The rainbow world

Every so often -okay, frequently– I come across things I’d never noticed before. The frayed cuff of a beloved sweat shirt, perhaps, or maybe the fact that if I ever chanced to peek inside the electric kettle I would see how green it had become. My world is full of surprises that only the unfolding of Retirement has disclosed to me sotto voce.

Some things I am not required to notice, of course -I have kept my one and only suit in the closet in one of those black plastic bags, and even if I happen to see it sulking in the far corner, I convince myself that I’ll probably never need it again anyway. The same with the shirt I’m supposed to wear with it. Oh, and also the shoes gathering dust-bunnies under the shelf where I keep the spare, lumpy pillows. I’d be embarrassed to take any of them to the Salvation Army in case they tsk-tsked me, though; I’m sensitive about things like that.

But there are other things -more important things- to which I really should have paid more attention over the course of what some have called my surfeit of years: children’s stories, to offer one glaring example. Not so much the stories, you understand, more the environs in which they are usually set. The memorable ones -the ones with cute little ducklings, bleating lambs or loveable mewing kittens- all seem to take place in bucolia amongst tidy little bushes or lush flowered meadows, ringed by forests with big doe-eyes peering out between the leaves, and floppy-eared rabbits hiding behind flowers…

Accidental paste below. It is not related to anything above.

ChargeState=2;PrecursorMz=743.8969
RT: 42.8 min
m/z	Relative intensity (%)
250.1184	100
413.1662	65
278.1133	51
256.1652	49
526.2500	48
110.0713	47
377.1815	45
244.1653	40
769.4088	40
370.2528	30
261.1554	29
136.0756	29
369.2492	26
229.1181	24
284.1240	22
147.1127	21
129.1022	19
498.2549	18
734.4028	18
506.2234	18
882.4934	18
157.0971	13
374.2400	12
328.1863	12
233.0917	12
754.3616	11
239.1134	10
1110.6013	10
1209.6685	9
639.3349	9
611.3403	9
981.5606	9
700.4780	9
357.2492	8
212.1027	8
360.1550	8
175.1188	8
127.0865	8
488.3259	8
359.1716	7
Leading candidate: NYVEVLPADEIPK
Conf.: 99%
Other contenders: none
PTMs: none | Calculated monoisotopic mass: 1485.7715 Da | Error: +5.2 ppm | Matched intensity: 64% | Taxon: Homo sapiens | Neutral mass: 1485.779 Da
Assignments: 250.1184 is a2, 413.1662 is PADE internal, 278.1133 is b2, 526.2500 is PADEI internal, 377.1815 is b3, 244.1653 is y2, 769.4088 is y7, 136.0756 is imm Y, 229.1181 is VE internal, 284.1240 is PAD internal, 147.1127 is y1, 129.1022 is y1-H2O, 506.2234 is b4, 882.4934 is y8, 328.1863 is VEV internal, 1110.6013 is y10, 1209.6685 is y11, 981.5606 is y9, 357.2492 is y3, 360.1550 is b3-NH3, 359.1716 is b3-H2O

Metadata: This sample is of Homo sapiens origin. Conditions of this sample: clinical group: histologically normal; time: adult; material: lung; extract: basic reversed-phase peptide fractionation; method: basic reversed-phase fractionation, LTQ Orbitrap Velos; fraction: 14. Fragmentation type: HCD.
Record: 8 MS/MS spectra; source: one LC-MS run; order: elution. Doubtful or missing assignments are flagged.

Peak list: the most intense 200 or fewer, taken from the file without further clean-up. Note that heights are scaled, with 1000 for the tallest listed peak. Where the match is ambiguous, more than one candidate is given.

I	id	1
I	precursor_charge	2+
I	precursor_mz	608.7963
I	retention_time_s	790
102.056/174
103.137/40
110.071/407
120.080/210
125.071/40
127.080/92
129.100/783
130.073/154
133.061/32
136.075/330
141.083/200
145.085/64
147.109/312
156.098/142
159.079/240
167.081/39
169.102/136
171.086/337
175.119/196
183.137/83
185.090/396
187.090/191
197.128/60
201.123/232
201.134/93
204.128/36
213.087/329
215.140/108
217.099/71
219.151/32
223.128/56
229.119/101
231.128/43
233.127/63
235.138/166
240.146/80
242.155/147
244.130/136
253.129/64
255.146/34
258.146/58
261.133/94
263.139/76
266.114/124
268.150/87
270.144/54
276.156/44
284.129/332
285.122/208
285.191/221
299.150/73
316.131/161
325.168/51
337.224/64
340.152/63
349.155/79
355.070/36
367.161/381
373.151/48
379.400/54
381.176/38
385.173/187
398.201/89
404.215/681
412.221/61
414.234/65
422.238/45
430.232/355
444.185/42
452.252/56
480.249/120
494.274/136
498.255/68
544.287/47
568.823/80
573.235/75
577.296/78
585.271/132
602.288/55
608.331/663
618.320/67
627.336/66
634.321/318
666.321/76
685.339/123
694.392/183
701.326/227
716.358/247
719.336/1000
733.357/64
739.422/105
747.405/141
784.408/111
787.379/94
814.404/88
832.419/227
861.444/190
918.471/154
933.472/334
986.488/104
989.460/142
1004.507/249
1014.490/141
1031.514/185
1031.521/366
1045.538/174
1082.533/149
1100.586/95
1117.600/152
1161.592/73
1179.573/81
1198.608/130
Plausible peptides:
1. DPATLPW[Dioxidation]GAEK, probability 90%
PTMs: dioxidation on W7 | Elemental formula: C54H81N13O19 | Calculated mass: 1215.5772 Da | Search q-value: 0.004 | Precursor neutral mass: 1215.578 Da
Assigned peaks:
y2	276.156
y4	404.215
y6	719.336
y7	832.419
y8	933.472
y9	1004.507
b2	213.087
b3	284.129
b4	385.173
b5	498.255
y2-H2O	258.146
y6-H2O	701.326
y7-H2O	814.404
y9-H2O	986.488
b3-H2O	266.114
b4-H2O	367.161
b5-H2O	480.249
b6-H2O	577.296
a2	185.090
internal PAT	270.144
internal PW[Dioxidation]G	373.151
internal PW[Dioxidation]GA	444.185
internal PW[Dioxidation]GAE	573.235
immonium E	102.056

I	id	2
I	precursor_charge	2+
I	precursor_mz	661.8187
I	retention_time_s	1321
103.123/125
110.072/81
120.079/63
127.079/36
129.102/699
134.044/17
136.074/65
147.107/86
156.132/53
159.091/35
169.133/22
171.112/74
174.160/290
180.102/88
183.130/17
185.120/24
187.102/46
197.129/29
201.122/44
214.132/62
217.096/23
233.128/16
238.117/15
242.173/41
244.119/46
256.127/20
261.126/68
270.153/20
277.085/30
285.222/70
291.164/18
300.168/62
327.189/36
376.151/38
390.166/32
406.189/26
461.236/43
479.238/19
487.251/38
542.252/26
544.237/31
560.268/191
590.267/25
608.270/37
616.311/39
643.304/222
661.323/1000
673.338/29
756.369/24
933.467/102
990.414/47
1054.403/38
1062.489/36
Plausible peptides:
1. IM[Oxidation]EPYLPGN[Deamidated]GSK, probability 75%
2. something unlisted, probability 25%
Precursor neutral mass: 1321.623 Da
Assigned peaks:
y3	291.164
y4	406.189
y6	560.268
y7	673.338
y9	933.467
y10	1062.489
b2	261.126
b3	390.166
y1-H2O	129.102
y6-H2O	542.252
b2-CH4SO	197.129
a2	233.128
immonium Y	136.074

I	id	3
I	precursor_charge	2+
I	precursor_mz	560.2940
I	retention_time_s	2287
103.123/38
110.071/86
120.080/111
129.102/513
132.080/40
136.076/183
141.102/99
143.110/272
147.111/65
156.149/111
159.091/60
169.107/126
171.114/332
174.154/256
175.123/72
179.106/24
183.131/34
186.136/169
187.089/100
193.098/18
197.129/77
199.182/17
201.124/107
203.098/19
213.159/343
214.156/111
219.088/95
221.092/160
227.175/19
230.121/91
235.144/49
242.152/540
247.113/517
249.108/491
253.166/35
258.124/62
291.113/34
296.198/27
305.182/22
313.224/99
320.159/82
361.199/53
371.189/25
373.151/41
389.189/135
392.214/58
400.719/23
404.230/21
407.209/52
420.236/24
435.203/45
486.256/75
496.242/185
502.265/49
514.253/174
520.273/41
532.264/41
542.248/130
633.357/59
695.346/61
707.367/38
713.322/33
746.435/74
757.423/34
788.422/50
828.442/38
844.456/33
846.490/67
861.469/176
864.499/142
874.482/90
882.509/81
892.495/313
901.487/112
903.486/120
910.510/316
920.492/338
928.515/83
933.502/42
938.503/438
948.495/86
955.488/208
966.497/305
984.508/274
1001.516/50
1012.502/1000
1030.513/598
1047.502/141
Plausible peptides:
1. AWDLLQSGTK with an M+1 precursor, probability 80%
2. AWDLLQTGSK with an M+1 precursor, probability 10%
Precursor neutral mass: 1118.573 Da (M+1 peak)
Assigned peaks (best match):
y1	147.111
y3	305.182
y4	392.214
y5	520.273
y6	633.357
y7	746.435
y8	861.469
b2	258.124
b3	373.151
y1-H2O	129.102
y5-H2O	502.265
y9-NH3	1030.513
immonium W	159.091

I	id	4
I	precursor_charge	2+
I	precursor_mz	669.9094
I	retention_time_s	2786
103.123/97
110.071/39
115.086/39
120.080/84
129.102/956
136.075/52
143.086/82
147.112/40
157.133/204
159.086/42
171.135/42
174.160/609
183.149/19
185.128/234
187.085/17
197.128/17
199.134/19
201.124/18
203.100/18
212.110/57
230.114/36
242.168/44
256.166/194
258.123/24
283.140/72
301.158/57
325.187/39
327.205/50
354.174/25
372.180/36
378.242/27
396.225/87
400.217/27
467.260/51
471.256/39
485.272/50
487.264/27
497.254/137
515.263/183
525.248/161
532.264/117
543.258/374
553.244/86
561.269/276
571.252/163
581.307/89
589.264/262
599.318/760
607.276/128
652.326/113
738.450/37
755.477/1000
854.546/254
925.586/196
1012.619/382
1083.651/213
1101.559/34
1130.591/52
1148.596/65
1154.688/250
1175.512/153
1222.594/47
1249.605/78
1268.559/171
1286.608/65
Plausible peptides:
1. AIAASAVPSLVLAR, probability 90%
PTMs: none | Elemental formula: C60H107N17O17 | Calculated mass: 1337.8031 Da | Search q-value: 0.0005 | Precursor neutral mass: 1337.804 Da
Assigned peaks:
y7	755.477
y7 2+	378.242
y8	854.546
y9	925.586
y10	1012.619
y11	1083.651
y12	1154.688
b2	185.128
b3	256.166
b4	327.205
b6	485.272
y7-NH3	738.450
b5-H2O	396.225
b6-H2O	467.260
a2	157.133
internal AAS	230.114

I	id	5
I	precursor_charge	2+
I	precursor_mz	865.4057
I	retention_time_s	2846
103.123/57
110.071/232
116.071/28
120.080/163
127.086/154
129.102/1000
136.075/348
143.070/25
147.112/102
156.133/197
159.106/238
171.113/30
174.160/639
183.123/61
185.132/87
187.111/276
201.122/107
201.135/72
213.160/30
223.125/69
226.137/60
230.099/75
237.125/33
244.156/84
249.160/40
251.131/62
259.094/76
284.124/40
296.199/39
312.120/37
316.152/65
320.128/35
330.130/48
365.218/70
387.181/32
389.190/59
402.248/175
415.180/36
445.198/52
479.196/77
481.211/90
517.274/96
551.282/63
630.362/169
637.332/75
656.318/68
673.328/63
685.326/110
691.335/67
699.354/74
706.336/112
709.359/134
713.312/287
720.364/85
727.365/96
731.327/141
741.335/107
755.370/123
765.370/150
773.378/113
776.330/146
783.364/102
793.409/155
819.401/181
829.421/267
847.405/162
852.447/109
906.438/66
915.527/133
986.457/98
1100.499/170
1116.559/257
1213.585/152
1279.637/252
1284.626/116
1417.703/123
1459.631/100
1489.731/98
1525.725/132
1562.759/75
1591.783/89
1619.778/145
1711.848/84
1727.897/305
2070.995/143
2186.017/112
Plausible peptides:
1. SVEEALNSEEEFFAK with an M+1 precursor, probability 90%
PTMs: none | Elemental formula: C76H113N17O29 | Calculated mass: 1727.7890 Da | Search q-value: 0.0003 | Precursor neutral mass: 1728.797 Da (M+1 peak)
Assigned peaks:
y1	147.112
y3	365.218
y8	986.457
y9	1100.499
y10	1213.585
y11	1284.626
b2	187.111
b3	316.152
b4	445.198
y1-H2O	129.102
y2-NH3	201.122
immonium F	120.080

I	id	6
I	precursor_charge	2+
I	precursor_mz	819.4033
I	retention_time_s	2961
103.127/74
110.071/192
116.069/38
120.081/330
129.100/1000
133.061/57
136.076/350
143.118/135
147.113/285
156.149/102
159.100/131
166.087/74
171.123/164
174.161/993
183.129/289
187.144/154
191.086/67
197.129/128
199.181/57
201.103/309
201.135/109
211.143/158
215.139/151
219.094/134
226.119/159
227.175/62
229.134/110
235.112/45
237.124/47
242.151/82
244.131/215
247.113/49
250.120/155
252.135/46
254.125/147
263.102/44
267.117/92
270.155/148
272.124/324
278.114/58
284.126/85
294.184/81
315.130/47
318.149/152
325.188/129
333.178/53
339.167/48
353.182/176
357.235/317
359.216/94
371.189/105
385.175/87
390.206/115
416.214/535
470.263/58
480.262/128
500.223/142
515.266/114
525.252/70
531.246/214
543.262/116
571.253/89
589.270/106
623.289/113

It’s all as it should be, of course -it’s just that unless someone points out the neighbourhood, it usually goes as unremarked as the good time everybody in it seems to be enjoying -or will be by the end of the story. I mean, it’s a children’s story.

I have to admit that I seldom thought much about this -well, never, actually- until, on one of my frequent perambulations through my apps, I bumped into an essay by Philip Reed, a professor of philosophy at Canisius College in Buffalo. He notices things, fortunately.

But, I gather he doesn’t have much use for suburbs: ‘the tales that most grip the imagination of children (and adults), with few exceptions, require rural or urban locations for their drama and vitality. To simplify, the antithesis of North American suburbia is walkability, and picture books with literary merit love walkability. Compelling children’s stories require that their characters are able to navigate their setting at a pedestrian scale and pace… Walkable environments preserve independence for the young, who are often the main characters in children’s stories.’